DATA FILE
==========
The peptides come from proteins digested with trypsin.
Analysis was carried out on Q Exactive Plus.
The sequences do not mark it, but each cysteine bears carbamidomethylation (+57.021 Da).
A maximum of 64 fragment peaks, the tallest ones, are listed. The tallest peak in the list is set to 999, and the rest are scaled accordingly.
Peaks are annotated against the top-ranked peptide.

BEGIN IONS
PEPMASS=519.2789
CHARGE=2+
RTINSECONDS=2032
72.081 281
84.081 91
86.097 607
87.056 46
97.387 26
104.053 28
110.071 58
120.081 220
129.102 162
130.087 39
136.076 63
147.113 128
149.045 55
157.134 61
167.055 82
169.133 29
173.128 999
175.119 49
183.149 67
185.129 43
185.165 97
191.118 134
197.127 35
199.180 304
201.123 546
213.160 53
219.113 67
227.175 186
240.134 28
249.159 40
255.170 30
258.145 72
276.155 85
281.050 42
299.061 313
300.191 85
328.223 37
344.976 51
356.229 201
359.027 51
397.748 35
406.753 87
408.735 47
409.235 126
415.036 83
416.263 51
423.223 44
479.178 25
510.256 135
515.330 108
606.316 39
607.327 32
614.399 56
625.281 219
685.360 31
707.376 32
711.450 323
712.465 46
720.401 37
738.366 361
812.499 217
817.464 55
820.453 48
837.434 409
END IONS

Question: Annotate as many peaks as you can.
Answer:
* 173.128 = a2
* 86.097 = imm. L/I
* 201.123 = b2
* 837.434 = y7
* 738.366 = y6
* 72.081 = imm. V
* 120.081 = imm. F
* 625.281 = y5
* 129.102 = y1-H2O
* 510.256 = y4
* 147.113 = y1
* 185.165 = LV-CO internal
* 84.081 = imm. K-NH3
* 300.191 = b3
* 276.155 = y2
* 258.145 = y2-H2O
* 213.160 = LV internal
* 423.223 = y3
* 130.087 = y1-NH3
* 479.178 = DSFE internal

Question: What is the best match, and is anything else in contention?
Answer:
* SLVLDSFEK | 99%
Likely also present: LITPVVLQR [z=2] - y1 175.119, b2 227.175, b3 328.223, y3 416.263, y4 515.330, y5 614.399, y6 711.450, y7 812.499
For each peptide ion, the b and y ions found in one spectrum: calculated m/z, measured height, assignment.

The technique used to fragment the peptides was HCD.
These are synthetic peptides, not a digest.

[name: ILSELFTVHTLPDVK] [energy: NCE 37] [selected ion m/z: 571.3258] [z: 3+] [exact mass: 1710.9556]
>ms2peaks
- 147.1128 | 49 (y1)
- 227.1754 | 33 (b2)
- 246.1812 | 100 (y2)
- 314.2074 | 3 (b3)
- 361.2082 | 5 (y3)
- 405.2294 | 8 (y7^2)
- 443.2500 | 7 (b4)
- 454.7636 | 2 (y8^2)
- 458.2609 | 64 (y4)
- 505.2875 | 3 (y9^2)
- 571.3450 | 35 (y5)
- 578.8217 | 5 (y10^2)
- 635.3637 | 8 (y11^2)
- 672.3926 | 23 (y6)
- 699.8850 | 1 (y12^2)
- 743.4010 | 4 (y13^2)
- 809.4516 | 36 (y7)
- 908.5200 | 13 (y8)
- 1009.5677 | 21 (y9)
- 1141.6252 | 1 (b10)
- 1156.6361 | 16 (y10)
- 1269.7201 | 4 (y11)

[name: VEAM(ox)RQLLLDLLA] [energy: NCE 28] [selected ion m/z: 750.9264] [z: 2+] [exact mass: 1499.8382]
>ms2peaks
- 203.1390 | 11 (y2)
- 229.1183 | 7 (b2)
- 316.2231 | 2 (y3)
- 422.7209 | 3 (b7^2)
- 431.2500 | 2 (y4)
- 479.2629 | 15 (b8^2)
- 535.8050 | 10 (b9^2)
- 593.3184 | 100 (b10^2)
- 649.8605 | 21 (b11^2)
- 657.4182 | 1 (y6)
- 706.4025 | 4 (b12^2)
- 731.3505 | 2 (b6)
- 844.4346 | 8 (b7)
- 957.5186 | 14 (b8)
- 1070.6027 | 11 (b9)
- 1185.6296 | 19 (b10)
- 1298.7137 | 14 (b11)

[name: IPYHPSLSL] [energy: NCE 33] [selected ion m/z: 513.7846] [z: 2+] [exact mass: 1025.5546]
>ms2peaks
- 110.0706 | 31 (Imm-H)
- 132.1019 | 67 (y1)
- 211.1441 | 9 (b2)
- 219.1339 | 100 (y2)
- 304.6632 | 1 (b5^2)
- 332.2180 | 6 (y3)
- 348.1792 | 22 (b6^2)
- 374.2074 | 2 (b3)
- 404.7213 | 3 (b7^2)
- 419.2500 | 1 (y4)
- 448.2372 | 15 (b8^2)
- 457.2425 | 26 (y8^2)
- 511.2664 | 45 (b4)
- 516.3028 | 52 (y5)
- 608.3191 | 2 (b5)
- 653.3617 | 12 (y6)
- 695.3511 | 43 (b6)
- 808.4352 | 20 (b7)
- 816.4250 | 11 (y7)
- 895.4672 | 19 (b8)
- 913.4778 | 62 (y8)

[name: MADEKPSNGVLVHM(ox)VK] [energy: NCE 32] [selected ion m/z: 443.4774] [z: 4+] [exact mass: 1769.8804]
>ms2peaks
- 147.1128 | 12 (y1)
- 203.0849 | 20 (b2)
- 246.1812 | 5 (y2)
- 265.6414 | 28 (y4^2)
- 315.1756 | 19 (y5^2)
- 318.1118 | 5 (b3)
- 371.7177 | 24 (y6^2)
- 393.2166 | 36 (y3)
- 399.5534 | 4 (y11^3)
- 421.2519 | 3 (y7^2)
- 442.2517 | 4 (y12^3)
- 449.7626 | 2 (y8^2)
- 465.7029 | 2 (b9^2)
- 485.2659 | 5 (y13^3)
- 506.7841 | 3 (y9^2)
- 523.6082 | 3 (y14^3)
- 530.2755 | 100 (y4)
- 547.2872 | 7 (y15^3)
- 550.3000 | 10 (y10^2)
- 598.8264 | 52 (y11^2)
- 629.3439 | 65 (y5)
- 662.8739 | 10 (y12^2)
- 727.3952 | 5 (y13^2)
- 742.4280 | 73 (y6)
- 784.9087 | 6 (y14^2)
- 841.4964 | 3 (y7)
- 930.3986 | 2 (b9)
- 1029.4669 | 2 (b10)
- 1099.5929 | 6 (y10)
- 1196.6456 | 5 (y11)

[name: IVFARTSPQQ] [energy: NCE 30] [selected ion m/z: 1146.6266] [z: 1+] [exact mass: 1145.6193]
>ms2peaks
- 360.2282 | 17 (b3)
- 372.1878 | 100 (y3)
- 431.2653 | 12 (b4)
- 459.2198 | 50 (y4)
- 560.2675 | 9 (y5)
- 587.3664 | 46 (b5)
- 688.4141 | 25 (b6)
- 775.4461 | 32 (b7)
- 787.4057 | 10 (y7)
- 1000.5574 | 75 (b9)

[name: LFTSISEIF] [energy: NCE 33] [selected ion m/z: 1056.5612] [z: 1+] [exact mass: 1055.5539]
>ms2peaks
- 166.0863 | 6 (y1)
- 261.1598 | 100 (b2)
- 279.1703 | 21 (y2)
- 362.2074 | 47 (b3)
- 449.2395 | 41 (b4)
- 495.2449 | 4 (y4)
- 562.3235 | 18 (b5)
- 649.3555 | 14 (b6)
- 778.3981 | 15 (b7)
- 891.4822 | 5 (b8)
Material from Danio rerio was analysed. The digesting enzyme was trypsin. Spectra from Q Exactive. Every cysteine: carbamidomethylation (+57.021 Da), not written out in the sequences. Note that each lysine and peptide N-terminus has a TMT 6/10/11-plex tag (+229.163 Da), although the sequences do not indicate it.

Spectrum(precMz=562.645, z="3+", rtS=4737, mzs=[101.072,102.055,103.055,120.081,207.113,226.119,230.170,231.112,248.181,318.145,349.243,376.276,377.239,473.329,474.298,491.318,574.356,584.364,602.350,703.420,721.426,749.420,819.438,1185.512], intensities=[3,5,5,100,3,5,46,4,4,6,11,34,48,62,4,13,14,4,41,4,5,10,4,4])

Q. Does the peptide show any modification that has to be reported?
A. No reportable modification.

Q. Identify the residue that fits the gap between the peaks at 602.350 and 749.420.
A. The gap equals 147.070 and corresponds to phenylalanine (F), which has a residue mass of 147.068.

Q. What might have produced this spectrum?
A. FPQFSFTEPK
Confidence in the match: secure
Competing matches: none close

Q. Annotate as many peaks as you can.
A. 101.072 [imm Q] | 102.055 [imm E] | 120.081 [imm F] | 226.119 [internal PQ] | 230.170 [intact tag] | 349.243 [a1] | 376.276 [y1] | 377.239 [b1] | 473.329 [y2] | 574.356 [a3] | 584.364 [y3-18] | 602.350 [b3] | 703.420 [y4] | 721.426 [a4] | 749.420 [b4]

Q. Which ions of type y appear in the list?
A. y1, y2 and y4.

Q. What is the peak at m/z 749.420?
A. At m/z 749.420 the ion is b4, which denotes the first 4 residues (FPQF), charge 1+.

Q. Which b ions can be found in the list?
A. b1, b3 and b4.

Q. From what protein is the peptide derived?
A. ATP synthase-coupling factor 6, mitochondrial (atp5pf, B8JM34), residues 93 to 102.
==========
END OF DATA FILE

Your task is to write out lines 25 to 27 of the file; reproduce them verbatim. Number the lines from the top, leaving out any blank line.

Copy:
169.133 29
173.128 999
175.119 49